The objective is to write a union of sets as a union of disjoint sets, that is if $A_1,A_2,......,A_n$ are subsets of $A$ then: $$\bigcup_{i=1}^{n}A_i=A_1\cup(A_1^C\cap A_2)\cup (A_1^C\cap A_2^C \cap A_3)\cup...\cup(A_1^C\cap....A_{n-1}^C\cap A_n)$$

According to me, we just need to prove that for every $i$, $A_i=(A_1^C\cap....A_{i-1}^C\cap A_i)$

For $i=2,$ it holds true.

Say, it holds true for $i=k,$ i.e.: $A_k=(A_1^C\cap....A_{k-1}^C\cap A_k)$

We need to prove this for $i=k+1$.

Since, a $A_k^C$ term will be required,

$A_k\cup A_k^C=(A_1^C\cap....A_{k-1}^C\cap A_k)\cup A_K^C$

Since, $A_k\cup A_K^C = U$, $U$ = Universal Set.

Hence, $U=[(A_1^C\cap....A_{k-1}^C\cap A_k)\cup A_K^C]$

Now, $U\cap A_{k+1}=A_{k+1}$, hence $A_{k+1}=[(A_1^C\cap....A_{k-1}^C\cap A_k)\cup A_k^C]\cap A_{k+1}$

I do not think this would make the $A_k$ term go away, What am I doing wrong ? Could anyone help ?


You've run off the rails here: "For $i=2,$ it holds true." Sadly, it doesn't, unless $A_1$ and $A_2$ are disjoint. More generally, it is quite possible that only in the $i=1$ case is $A_i$ equal to $$\left(\bigcap_{j=1}^{i-1}A_j^C\right)\cap A_i.$$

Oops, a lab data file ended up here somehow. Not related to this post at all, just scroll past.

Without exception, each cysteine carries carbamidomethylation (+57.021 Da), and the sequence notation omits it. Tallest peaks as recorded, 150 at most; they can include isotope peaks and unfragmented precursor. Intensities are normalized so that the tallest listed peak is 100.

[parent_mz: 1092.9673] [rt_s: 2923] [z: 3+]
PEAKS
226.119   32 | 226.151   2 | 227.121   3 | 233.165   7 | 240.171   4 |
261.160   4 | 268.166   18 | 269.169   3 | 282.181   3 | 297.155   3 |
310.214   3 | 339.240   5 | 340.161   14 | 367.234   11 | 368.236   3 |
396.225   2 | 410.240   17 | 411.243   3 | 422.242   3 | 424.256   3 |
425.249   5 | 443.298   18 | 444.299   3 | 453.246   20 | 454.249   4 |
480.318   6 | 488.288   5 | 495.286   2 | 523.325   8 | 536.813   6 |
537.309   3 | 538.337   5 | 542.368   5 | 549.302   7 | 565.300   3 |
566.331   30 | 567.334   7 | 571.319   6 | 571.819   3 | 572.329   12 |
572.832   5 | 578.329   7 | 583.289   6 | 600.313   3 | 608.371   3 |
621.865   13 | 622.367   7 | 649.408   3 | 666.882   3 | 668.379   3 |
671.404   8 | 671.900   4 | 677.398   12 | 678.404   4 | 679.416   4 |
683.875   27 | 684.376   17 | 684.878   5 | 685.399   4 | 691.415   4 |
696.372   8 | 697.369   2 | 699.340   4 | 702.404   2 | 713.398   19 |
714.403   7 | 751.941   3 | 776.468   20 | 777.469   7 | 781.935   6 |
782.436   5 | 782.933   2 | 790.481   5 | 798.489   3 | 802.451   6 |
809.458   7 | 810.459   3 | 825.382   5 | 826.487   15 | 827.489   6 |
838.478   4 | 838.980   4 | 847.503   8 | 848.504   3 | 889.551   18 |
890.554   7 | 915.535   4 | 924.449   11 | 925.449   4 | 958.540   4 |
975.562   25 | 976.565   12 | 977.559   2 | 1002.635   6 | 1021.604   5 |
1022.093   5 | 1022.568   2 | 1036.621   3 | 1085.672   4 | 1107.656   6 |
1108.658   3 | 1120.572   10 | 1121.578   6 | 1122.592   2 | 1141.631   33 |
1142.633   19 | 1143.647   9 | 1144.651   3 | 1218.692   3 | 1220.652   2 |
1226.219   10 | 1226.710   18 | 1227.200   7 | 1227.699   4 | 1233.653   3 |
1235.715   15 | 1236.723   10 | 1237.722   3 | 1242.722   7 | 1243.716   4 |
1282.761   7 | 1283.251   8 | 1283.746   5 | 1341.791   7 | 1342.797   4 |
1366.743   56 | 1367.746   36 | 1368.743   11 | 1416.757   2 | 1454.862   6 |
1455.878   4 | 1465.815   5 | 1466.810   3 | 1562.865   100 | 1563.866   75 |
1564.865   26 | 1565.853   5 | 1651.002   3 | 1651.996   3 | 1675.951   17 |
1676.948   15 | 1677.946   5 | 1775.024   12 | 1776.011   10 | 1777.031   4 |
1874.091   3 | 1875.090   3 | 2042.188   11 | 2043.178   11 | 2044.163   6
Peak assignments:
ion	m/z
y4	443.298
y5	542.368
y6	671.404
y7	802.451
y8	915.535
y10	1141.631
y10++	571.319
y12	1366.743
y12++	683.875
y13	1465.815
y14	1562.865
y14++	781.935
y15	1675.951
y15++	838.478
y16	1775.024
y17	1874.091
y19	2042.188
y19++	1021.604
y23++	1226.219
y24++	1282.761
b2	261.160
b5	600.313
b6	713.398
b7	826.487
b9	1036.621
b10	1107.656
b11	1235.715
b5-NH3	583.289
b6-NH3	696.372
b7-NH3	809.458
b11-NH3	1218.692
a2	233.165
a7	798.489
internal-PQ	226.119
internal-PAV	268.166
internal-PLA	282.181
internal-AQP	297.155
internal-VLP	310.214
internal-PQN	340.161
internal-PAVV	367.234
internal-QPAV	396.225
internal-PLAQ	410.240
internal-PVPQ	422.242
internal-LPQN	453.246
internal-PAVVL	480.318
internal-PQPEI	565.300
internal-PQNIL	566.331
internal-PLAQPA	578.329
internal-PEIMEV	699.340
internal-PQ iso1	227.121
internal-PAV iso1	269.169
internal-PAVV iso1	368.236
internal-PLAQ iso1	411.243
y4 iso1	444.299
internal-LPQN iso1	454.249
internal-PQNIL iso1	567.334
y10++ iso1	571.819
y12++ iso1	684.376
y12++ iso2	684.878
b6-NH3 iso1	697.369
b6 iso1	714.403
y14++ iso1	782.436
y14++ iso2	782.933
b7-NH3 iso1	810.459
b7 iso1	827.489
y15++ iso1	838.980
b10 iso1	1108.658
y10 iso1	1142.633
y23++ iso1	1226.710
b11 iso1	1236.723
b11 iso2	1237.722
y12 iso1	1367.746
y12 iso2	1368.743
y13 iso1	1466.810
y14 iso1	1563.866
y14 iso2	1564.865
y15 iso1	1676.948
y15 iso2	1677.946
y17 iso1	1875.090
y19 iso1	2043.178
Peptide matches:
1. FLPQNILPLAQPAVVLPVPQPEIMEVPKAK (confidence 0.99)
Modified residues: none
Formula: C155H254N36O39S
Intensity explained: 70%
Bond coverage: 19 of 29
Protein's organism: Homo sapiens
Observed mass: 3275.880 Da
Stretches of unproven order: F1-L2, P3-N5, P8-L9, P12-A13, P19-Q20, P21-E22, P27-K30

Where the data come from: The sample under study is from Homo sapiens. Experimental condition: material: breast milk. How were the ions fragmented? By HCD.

You really do have to show that the unions (rather than the components of the two unions) are equal. One nice way to do this is by double-inclusion. Since we always have $\left(\bigcap_{j=1}^{i-1}A_j^C\right)\cap A_i\subseteq A_i,$ then the disjoint union is necessarily a subset $\bigcup_{i=1}^n A_i.$ So, it suffices to take an arbitrary element of $\bigcup_{i=1}^n A_i,$ and show that it belongs to the disjoint union.

  • $\begingroup$ Thanks for your answer. So, we have established that $(\cap_{j=1}^{i-1}A_j^C)\cap A_i \subseteq A_i$, hence $\cup_{i=1}^{n}((\cap_{j=1}^{i-1}A_j^C)\cap A_i) \subseteq \cup_{i=1}^{n} A_i$ $\endgroup$ – User9523 Oct 2 '17 at 7:08
  • $\begingroup$ That's correct. $\endgroup$ – Cameron Buie Oct 2 '17 at 11:36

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